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A plodding thriller. Read other books in series before this one.
on May 10, 2007
The Copper Scroll is the newest thriller by Christian author Joel Rosenberg. Before reviewing the book, I want to say that this is the first novel I have read by this author. Perhaps I did myself a disservice, because, while not completely necessary, you should read the Ezekiel Option before reading this book. The Copper Scroll is falls into the end-times genre (Left Behind series), and thus it operates in a different world under different circumstances. In this new world, Islam followers and holy sites have been destroyed everywhere. Russia and Iran have just been defeated in a war with Israel, their defeat attributed to God and prophecy from the book of Ezekiel. The events of the EZEKIEL OPTION are referenced often. I don't think it is necessary for you to have read all books before this one, but I recommend it. Previous books would probably give you a frame of reference for the world these fictional characters are operating in.
The book opens with a thrilling chase. An FBI agent spots a man on a terrorist watch list. Before the agent can catch him, the terrorists succeeds in blowing up the lobby of an elegant Washington DC hotel. The CIA thinks that the President was the target, when in reality it was an archeoligist meeting with an agent about a book. Soon another archeoligist is killed. Newlyweds Jon and Erin Bennett are soon on the case, trying to find out the reason one of their friends died. They soon discover why, and the chase is on to find the Copper Scroll. The Copper Scroll is believed to contain the hidden location of the treasures of the 2nd Jewish Temple, and possibly even the Ark of the Covenant. I won't go into any more detail. If you need to know more, then read the book. Rosenburg covers it all.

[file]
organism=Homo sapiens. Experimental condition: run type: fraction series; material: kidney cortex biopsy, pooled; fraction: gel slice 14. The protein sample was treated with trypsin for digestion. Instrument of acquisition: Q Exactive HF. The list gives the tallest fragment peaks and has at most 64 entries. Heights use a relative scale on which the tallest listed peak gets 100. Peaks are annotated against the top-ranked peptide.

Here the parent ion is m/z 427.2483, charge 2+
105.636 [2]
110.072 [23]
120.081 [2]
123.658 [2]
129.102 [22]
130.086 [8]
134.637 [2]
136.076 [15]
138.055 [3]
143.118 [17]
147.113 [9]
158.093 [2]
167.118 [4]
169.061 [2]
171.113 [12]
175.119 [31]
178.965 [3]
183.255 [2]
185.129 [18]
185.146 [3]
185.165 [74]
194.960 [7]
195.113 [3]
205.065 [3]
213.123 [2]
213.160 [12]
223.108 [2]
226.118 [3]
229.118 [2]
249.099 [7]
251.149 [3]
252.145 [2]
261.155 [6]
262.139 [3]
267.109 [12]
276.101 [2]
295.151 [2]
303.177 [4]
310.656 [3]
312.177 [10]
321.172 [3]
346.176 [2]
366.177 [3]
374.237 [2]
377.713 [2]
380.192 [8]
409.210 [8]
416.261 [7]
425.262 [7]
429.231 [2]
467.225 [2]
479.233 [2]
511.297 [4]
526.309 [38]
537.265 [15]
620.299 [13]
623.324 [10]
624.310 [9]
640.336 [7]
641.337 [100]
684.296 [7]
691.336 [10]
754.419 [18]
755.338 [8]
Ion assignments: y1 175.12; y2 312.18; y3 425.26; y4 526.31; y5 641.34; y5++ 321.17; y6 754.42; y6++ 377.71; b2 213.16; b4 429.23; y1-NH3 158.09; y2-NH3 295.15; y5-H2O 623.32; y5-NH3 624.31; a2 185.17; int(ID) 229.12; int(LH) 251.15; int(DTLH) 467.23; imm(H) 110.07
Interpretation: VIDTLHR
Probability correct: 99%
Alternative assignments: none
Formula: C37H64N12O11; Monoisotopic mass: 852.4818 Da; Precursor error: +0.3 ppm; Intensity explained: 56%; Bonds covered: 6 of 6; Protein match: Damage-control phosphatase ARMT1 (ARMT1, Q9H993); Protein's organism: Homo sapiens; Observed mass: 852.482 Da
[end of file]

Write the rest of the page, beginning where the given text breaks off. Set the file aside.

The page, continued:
While there are various subplots, the book's primary focus is a treasure hunt. John and Erin spend days chasing down scrolls and treasures while avoiding the thugs that are hot on their tail. At this point the story somewhat bogs down. Characters often go into lenthy speeches of explanation to tell the reader the history of an artifact or why the Bible should be interpreted a certain way (shades of the Da Vinci Code). Also, any time a code was broken, John, Erin and friend Natasha, would read a Bible scripture then all agree on its obvious conclusion, when I'm thinking how did they get that out of that. (Kind of like in the movie NATIONAL TREASURE). Also, I don't know how I feel about creating a fiction novel out of so much Biblical scripture.
If you're considering this book, then I recommend you start at the beginning of the series. The characterization in this novel is poorly done. Rosenburg never tells the reader anything about John or Erin Bennett, the two main characters, and none of the minor characters receive any characterization either. I assume it was all done in earlier novels in the series.